InterviewsTV

THE STRAIN – Interview With Carlton Cuse and Guillermo Del Toro

The debut of The Strain came with a lot of expectations. Both for the critical pedigree of the creator’s involved, a collaboration between arguably the most respected genre filmmaker of his generation and the co creator of the defining cult show of its decade. And the ratings success it would have to be to pay off it’s relatively epic scope. But if Carlton Cuse and Guillermo Del Toro were feeling any pressure they certainly weren’t showing it on their phone interview last week. Instead both sounded remarkably happy and confident for two people in the midst of a major production and press tour.

“We really were able to put our unadulterated version of the story on screen, and FX has been enormously supportive, and I think very aware when you’re competing with films and also with pay cable, you don’t want to find yourself in a situation where you’re doing an adulterated version of the story,” Cuse said, “… I think Guillermo, Chuck, myself, all of us involved have basically said, okay, here’s the book, now how do we take the best stuff in here and then use that as elements and then make the best TV show we can. But we view the TV show as its own creation. ”

“It should feel as seamless. ” Del Toro affirmed, ” The transition came from both Chuck and I, it was very smooth in many ways because we had the chance to adapt the novels to comic book form with Dark Horse. And coming in we really sought Carlton’s guidance into this new form. I think there never has been an occasion in which our dialogue has seen anyone read the books and say, “This is not the way it’s in the books.” So that much was very satisfactory. For me as a producer and director, it was about having some of the quirks that come from a feature film. I asked FX to give us a long pre-production period so I could really plan out the makeup effects, the creature effects, the visual effects, all of which I have big experience with, in order to try to bring to the pilot a big scope feel to the series doing sophisticated effects and some set pieces, while staying on a fiscally responsible budget and managing.”

“And from a director’s point of view it was the same on the pilot. I didn’t want to go back and say, can I get one day more? Can I do many extra hours? I wanted to fit in the sandbox what I was hoping would feel like a big pilot episode for a big series. And that pre-planning was crucial, but also adjusting the way I staged, the way I approach coverage, or storytelling, and yet not sacrificing anything. It was both some fiscal constraints, but creative absolute freedom, which was a huge thrill for me to get a phone call from John Landgraf before starting the series, saying to me, “We encourage creator content, we love Carlton, we love you, and we want you guys to do the most idiosyncratic, best version of the series that you can.”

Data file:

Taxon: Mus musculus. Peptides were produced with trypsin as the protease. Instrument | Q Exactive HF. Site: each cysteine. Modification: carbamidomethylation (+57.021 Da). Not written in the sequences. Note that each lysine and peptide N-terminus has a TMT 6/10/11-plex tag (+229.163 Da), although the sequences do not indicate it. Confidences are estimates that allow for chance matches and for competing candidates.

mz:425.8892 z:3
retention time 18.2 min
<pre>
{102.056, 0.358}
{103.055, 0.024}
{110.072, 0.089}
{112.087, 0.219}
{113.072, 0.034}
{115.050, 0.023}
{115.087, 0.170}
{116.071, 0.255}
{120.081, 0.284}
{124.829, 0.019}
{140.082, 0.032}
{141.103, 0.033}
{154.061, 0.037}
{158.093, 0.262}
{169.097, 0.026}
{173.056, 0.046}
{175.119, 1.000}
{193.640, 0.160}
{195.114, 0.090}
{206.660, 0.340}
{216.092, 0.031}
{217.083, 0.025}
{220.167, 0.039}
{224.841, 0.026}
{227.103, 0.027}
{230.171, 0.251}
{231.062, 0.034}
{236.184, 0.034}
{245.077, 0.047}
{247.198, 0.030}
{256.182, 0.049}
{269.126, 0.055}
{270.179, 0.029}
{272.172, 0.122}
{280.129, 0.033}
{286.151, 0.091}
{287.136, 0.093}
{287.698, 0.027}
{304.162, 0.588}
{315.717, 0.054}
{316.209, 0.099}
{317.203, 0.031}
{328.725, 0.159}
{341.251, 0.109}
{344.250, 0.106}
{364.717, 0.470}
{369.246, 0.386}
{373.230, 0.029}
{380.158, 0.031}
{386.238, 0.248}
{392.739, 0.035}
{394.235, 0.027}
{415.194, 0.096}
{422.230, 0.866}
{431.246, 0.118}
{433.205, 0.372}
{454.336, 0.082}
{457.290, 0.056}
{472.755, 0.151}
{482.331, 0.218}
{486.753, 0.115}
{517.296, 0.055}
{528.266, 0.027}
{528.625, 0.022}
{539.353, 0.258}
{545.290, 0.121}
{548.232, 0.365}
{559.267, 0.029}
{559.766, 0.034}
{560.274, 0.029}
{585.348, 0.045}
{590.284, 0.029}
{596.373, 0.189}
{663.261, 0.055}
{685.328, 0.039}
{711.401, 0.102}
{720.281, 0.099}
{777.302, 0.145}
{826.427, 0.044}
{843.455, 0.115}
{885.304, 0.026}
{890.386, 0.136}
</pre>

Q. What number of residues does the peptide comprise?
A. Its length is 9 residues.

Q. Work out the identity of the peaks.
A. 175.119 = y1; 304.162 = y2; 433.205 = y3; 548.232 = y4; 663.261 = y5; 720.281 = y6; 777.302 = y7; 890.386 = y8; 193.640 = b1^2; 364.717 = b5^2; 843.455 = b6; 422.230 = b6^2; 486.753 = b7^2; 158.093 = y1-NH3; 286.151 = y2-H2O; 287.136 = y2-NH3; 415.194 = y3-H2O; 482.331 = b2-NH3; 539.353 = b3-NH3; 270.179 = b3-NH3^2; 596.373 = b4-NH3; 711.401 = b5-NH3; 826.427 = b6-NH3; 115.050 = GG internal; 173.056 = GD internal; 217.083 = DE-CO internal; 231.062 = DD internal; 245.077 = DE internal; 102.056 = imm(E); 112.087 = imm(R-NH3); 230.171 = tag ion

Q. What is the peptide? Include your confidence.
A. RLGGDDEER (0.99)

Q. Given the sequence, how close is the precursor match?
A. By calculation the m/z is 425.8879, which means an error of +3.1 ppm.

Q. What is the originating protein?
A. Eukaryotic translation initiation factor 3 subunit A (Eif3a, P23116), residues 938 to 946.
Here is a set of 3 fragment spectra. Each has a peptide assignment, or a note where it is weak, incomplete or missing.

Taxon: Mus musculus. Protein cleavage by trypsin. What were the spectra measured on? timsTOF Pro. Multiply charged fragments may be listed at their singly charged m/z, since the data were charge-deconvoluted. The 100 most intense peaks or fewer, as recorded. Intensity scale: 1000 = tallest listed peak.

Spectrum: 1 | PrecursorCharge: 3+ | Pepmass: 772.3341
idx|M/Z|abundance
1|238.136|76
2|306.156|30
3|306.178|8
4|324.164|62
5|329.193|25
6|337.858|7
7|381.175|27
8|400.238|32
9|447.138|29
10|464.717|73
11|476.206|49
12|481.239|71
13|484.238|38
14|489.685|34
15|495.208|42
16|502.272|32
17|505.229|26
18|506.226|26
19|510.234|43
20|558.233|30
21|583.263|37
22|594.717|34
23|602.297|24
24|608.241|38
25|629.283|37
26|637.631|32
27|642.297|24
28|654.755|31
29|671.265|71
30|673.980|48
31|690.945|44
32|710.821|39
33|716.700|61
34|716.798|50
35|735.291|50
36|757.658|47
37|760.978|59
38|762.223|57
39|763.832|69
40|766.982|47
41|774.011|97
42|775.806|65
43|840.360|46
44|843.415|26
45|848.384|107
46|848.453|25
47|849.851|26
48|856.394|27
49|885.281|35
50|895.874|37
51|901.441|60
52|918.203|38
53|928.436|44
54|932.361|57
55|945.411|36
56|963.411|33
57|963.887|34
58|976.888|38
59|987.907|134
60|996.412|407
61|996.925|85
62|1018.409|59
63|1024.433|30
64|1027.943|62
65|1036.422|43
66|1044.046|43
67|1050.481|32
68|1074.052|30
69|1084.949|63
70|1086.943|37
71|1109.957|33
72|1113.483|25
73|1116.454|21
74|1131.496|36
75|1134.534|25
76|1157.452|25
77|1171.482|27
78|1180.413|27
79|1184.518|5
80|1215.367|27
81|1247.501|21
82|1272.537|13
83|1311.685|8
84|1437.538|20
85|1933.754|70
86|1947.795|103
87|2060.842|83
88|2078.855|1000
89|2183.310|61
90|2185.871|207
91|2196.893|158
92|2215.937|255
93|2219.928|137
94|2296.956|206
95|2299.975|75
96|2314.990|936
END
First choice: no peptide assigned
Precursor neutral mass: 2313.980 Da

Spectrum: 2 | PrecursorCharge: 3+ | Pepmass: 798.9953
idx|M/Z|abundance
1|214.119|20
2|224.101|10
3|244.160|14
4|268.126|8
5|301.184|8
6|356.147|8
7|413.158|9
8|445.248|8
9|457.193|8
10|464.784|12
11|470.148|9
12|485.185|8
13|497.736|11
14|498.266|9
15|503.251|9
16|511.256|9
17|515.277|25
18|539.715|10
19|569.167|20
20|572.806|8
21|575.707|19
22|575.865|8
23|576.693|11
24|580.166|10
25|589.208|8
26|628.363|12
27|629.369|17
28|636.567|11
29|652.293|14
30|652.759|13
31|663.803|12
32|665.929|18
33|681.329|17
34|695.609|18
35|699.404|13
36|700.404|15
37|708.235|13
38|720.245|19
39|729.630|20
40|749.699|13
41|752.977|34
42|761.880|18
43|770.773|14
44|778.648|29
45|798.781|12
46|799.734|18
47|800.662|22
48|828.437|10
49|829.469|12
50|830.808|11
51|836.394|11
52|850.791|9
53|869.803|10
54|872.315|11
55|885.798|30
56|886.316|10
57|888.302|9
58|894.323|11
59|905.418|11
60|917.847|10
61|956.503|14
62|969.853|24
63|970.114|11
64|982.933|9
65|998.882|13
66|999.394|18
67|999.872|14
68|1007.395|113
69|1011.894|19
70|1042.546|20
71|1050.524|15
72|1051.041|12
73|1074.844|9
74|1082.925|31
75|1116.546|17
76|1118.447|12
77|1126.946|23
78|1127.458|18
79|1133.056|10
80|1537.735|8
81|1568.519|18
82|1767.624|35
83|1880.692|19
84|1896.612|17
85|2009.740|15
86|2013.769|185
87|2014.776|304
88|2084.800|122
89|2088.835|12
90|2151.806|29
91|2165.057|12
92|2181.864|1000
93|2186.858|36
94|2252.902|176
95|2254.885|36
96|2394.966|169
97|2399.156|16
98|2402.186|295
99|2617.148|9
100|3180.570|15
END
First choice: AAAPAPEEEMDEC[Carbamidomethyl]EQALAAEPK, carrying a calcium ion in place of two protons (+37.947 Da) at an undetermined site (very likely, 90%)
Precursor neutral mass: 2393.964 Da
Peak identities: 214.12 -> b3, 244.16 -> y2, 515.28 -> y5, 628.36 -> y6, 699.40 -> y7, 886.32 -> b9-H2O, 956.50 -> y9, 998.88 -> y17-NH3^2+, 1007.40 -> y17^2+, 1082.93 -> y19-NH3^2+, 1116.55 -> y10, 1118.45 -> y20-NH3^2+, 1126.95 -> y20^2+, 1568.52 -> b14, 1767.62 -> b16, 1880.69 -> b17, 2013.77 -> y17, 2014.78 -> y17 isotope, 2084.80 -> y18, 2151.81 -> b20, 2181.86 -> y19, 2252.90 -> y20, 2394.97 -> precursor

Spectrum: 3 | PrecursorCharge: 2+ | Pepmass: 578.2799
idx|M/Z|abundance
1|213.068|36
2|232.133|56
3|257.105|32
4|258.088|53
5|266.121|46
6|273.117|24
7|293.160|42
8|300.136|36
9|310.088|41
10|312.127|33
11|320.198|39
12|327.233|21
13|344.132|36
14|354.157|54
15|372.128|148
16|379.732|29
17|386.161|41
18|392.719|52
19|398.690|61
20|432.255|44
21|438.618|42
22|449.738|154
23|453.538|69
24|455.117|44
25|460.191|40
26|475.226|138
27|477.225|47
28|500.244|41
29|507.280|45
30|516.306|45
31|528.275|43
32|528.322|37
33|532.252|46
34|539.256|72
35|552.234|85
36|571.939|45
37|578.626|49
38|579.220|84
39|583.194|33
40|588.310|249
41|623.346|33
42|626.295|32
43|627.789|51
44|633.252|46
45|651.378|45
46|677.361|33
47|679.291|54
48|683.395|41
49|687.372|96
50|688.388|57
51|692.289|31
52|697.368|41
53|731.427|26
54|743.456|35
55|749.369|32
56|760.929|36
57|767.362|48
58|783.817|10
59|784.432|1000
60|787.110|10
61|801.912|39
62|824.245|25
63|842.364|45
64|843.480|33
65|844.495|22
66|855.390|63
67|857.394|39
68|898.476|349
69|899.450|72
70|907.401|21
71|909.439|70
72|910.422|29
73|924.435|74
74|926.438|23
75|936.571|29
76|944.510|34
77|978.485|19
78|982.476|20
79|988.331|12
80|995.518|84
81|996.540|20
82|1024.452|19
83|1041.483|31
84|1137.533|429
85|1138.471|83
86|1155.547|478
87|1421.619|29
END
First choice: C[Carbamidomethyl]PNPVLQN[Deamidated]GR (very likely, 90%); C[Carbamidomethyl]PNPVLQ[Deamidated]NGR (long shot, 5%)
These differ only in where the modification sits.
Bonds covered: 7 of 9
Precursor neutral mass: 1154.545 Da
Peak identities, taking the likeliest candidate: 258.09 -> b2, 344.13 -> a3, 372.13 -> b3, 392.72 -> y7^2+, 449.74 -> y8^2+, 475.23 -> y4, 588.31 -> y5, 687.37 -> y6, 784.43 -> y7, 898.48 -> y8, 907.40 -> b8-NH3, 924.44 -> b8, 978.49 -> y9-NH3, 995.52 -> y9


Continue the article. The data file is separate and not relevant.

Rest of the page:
Cuse & Del Toro

“I think that whatever aesthetic limitations exist in the show are ones that Guillermo and I came up with ourselves. ” Cuse added, “We have had the full support of FX to make the show the way we wanted to.”

Which as Del Toro knows is essential for horror, ” I think that one of the important things on creating this is that the genre requires you to cross, at some point. It’s almost like a hostage situation, where you need to show an audience that you’re not kidding, you know? You have to show you are going to deliver either by atmospheric, creepy moments, or by visceral punch, hopefully both. You’re going to be able to deliver the goods, the things that will make you feel queasy, will make you feel unsafe, will bring this delightful shiver that is required with the genre.”

“And you can execute it both atmospherically and by simply making the emotional relationship of a father welcoming a daughter long after he knows she’s dead, or by making it a shock moment. Or, hopefully also now and then in the series we have moments in which we have really, really sick humor. Certainly in the pilot we had the freedom to try to set up one of the most intense scenes to a pop song, and things like that I think are what defines a generic appeal for the show.”

The collaboration between Del Toro and Cuse seems like a happy one, Del Toro certainly sounds like someone confident he’s found the right shepherd for his material, ” One of the things that linked me very strongly to Carlton is when we met, we met one fateful morning for breakfast, and he said to me, “I love the fact that you start the first book debunking the spiritual aspect and the mythical aspect of vampirism, and the second book you go into sociological aspects of the tale, chemical, biological aspects of the tale, and you come full circle on the third book recuperating a new spiritual dimension to the myth.” And we knew that journey was not achievable in a single swift six episode arc, or eight episode arc of a miniseries. We knew that structurally we wanted each season to not only continue what you did on the first one, but to evolve into different and hopefully more increasingly daring territory, and I think that in that sense it really was the natural way to go creatively.”

I’ll be reviewing The Strain every Sunday through the rest of the summer. It’s off to a strong start. It’s rare even in this age of television to find a concept so thoroughly thought out from its inception. I have no doubt that The Strain will stay strong.

The Author

Bryce Wilson

Bryce Wilson

Confirmed film geek and literary nerd. Writer for Paracinema and Art Decades Magazine, columnist for the San Luis Obispo New Times and author of Son Of Danse Macabre. Resides in Austin, TX.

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